The Produce Party (2017) , commissioned by Artcite Inc, unsettles the nostalgia for locally-grown produce. In  Walks of Survivance , a two-person exhibition curated by Srimoyee Mitra, the installation was presented alongside Lisa Myers'  Blueberry Spoons .   In this installation, the ambience of a locally sourced soiree is breached by a series of interventions. Ads from as far back as the 1970s, jingle happily in the background. The marketing belongs to Foodland Ontario - a consumer promotion program of Ontario's Ministry of Agriculture, Food and Rural Affairs.  Rupturing contrived longings for the innocence of  home -grown produce, a coffin-shaped dining table spans the length of the gallery. Fashioned from old fruit-crates, thirteen paper plates are nailed to its surface. Permanent, yet temporary. Beside each plate, an article drawn from activist, legal and health publications serves up evidence of the injuries, health risks, fear and exploitation migrant workers face, along with glimmers of resistance.  Looming overhead, four rusty farm wheels take the shape of a chandelier. Adorned with soiled shoes, gloves, and plastic produce - the fixture implicates the viewer in the violence of industrial agriculture, and the politics of buying local.   Photos by Joshua Babcock, Programming Coordinator, Artcite Inc. 
       
     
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  The Produce Party (2017) , commissioned by Artcite Inc, unsettles the nostalgia for locally-grown produce. In  Walks of Survivance , a two-person exhibition curated by Srimoyee Mitra, the installation was presented alongside Lisa Myers'  Blueberry Spoons .   In this installation, the ambience of a locally sourced soiree is breached by a series of interventions. Ads from as far back as the 1970s, jingle happily in the background. The marketing belongs to Foodland Ontario - a consumer promotion program of Ontario's Ministry of Agriculture, Food and Rural Affairs.  Rupturing contrived longings for the innocence of  home -grown produce, a coffin-shaped dining table spans the length of the gallery. Fashioned from old fruit-crates, thirteen paper plates are nailed to its surface. Permanent, yet temporary. Beside each plate, an article drawn from activist, legal and health publications serves up evidence of the injuries, health risks, fear and exploitation migrant workers face, along with glimmers of resistance.  Looming overhead, four rusty farm wheels take the shape of a chandelier. Adorned with soiled shoes, gloves, and plastic produce - the fixture implicates the viewer in the violence of industrial agriculture, and the politics of buying local.   Photos by Joshua Babcock, Programming Coordinator, Artcite Inc.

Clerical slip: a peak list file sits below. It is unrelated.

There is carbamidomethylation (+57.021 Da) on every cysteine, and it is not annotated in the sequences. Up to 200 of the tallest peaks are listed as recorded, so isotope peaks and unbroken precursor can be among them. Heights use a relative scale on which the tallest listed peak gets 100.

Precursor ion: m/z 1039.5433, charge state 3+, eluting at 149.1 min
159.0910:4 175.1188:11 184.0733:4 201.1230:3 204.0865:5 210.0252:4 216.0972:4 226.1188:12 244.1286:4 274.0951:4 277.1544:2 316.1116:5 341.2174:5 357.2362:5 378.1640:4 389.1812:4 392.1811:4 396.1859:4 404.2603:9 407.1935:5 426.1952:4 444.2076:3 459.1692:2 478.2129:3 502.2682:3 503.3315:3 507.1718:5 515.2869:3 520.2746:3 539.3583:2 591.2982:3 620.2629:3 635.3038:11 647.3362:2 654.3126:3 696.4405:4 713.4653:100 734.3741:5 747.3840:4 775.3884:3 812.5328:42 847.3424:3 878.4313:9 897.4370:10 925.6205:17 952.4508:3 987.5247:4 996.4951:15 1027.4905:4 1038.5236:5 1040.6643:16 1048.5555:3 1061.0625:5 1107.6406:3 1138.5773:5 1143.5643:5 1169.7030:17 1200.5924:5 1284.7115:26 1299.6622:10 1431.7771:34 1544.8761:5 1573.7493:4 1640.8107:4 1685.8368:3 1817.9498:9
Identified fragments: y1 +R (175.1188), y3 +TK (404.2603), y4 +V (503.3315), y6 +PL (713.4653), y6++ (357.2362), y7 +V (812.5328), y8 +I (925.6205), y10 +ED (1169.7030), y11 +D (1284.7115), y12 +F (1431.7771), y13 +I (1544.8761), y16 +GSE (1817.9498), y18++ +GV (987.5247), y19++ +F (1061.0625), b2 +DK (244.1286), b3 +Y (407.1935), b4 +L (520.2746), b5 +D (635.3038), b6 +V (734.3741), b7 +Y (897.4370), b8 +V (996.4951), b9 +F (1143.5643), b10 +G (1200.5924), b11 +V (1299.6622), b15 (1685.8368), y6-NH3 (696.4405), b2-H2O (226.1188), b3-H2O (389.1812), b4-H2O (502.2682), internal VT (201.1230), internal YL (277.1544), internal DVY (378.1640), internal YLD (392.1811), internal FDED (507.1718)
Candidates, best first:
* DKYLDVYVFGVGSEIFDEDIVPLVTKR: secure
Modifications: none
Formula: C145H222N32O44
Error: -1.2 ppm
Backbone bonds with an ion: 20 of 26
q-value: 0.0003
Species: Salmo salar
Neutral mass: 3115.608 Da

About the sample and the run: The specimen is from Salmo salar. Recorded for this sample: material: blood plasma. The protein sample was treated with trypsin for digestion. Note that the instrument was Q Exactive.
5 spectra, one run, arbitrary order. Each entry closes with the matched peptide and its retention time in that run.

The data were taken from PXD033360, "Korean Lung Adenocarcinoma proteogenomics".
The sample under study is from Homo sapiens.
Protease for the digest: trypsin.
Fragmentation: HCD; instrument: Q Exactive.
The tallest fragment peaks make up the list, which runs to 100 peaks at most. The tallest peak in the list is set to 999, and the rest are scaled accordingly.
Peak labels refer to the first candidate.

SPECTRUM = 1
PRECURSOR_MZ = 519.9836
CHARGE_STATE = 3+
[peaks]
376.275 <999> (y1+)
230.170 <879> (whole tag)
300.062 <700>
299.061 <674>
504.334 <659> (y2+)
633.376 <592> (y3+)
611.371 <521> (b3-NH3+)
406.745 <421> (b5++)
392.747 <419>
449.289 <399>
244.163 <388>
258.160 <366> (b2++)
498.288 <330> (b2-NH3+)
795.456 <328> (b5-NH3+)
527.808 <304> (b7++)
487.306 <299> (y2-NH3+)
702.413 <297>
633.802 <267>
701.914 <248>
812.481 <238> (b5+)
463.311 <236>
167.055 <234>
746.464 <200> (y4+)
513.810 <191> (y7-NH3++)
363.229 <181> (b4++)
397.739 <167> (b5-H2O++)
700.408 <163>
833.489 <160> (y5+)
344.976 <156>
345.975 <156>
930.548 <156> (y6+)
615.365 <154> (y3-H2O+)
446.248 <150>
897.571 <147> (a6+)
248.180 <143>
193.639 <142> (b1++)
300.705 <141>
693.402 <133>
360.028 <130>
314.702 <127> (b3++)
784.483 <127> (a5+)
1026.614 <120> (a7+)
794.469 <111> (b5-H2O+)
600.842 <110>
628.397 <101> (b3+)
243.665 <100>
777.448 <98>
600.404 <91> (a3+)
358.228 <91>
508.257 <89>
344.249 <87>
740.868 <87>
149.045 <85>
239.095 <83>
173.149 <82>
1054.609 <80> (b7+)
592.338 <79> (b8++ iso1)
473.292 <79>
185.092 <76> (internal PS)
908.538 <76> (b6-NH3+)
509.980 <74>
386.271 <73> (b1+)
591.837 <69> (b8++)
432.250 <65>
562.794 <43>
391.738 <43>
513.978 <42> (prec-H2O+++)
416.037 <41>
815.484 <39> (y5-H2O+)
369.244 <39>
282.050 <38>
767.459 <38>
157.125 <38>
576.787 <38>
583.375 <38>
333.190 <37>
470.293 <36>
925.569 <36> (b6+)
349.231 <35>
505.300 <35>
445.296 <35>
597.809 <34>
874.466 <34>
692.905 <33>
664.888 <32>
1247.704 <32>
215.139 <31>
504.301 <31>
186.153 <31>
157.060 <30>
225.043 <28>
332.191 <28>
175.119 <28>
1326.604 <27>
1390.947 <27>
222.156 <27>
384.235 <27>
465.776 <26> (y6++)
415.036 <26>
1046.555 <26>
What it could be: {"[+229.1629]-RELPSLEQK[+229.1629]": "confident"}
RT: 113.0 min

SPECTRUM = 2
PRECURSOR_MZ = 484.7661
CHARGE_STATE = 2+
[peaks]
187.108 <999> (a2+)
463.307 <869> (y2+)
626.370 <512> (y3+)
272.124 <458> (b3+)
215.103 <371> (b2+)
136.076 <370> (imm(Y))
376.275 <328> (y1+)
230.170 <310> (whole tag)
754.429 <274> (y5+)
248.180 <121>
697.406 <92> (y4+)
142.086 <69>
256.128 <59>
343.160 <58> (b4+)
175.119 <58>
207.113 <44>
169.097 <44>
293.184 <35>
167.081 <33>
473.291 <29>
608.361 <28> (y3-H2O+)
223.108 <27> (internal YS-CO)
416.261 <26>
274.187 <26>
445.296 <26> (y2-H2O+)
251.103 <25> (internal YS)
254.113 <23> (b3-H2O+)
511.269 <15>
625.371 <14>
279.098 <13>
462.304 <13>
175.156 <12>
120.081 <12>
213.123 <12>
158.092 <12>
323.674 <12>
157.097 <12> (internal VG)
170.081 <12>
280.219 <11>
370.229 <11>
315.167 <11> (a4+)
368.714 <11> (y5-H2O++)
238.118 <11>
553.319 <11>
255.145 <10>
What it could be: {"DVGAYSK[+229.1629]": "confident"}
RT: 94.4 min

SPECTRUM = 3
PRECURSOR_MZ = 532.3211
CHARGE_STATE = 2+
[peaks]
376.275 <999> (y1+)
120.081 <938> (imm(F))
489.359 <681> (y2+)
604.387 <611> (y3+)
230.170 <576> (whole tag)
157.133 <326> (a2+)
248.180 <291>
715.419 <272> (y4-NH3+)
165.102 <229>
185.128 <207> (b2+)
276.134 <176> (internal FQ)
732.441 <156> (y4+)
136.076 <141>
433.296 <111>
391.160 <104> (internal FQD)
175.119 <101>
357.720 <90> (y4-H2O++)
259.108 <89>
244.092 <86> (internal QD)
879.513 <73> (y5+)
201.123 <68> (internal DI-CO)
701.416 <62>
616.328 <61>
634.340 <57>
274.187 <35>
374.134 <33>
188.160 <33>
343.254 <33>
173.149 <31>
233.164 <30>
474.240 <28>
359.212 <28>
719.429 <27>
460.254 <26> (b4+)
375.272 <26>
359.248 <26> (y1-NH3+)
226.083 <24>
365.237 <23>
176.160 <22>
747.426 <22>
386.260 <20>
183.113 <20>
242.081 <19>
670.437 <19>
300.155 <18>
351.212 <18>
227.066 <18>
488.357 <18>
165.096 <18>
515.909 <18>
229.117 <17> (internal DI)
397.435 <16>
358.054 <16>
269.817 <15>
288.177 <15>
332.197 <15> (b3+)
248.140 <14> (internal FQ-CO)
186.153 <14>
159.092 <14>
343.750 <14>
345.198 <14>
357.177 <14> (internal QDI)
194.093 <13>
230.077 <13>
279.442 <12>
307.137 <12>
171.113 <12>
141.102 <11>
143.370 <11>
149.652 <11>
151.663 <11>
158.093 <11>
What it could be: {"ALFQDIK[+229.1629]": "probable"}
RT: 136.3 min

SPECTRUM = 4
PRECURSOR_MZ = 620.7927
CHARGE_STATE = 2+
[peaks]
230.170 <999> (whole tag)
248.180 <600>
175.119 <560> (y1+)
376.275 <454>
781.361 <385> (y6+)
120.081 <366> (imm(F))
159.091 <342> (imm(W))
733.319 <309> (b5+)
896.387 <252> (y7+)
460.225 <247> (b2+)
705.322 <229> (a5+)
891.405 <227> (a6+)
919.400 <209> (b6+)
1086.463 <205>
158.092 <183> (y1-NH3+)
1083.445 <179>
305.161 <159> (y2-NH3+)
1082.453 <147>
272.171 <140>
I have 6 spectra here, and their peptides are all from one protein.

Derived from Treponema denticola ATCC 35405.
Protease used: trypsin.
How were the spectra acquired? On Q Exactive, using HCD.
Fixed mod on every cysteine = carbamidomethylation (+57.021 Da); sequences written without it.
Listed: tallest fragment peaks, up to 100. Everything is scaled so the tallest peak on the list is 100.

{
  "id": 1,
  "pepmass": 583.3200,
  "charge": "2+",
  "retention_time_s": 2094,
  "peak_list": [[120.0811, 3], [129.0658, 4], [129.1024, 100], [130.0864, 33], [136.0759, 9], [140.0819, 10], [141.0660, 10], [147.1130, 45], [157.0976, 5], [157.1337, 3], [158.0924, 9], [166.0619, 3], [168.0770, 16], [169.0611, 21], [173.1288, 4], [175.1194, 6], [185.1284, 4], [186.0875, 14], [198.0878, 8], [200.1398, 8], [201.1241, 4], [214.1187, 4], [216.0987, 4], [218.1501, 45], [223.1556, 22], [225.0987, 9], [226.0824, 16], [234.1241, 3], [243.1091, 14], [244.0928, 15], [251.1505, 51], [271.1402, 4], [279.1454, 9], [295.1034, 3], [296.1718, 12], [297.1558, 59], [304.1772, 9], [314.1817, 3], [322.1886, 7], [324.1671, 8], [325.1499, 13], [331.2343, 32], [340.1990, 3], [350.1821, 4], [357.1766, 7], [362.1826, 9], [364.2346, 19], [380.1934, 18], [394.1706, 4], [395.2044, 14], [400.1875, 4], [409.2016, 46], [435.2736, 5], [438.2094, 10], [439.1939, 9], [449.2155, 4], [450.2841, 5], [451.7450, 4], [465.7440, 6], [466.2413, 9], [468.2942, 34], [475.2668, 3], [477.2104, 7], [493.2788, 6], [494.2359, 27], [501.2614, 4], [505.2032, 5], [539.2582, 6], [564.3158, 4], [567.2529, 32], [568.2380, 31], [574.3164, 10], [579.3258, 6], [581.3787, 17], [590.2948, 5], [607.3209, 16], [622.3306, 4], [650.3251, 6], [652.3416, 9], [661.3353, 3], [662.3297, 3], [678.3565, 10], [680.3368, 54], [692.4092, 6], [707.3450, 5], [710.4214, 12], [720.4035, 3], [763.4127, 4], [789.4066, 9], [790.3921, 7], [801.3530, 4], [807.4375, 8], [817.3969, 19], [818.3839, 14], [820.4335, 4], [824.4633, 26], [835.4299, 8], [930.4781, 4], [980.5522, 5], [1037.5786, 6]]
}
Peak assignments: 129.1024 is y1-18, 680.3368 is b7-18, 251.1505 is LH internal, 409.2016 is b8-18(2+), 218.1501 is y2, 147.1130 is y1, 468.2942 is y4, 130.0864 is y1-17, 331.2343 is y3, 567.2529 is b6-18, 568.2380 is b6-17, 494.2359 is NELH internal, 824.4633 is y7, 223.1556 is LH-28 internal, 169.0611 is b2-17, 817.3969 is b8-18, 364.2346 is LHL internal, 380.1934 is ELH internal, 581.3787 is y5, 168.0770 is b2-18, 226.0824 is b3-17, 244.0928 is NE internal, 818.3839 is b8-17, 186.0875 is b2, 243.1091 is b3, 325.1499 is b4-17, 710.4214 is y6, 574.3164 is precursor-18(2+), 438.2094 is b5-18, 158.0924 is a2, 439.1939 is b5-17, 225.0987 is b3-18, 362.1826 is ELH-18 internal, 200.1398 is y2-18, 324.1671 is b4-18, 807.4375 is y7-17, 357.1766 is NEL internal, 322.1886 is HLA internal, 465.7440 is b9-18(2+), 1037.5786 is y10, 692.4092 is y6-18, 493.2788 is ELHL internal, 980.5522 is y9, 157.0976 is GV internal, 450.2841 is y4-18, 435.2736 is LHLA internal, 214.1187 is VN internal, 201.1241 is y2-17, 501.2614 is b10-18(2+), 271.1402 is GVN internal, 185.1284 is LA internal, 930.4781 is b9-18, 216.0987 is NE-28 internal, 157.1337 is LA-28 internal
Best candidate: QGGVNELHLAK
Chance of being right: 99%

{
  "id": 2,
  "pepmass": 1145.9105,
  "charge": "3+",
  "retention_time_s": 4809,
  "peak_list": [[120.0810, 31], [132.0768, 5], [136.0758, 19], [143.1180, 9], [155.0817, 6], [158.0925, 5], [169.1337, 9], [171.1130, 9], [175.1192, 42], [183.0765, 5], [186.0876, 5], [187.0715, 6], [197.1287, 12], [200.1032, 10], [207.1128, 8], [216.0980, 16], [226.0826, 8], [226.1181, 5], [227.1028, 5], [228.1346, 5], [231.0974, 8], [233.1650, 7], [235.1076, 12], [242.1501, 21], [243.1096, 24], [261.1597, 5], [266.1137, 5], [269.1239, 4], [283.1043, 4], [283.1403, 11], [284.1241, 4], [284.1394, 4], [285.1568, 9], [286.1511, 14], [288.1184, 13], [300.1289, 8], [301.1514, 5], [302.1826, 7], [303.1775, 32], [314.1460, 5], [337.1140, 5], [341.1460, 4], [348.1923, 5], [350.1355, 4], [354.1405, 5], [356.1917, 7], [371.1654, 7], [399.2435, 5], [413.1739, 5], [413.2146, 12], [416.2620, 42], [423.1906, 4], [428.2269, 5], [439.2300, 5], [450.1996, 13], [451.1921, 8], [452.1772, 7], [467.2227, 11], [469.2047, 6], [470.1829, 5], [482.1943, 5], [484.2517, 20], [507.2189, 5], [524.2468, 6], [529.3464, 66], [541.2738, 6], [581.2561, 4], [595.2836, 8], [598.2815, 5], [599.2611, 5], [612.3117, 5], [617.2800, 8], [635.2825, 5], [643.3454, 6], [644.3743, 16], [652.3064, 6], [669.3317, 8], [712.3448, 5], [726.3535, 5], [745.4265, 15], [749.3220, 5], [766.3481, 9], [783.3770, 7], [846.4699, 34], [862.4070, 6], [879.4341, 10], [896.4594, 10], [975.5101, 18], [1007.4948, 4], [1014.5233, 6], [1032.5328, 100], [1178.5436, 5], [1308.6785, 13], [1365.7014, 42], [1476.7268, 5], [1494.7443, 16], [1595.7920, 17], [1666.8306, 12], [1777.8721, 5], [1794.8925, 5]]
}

The Produce Party (2017), commissioned by Artcite Inc, unsettles the nostalgia for locally-grown produce. In Walks of Survivance, a two-person exhibition curated by Srimoyee Mitra, the installation was presented alongside Lisa Myers' Blueberry Spoons

In this installation, the ambience of a locally sourced soiree is breached by a series of interventions. Ads from as far back as the 1970s, jingle happily in the background. The marketing belongs to Foodland Ontario - a consumer promotion program of Ontario's Ministry of Agriculture, Food and Rural Affairs.

Rupturing contrived longings for the innocence of home-grown produce, a coffin-shaped dining table spans the length of the gallery. Fashioned from old fruit-crates, thirteen paper plates are nailed to its surface. Permanent, yet temporary. Beside each plate, an article drawn from activist, legal and health publications serves up evidence of the injuries, health risks, fear and exploitation migrant workers face, along with glimmers of resistance.

Looming overhead, four rusty farm wheels take the shape of a chandelier. Adorned with soiled shoes, gloves, and plastic produce - the fixture implicates the viewer in the violence of industrial agriculture, and the politics of buying local. 

Photos by Joshua Babcock, Programming Coordinator, Artcite Inc. 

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24.jpg
       
     
15.jpg
       
     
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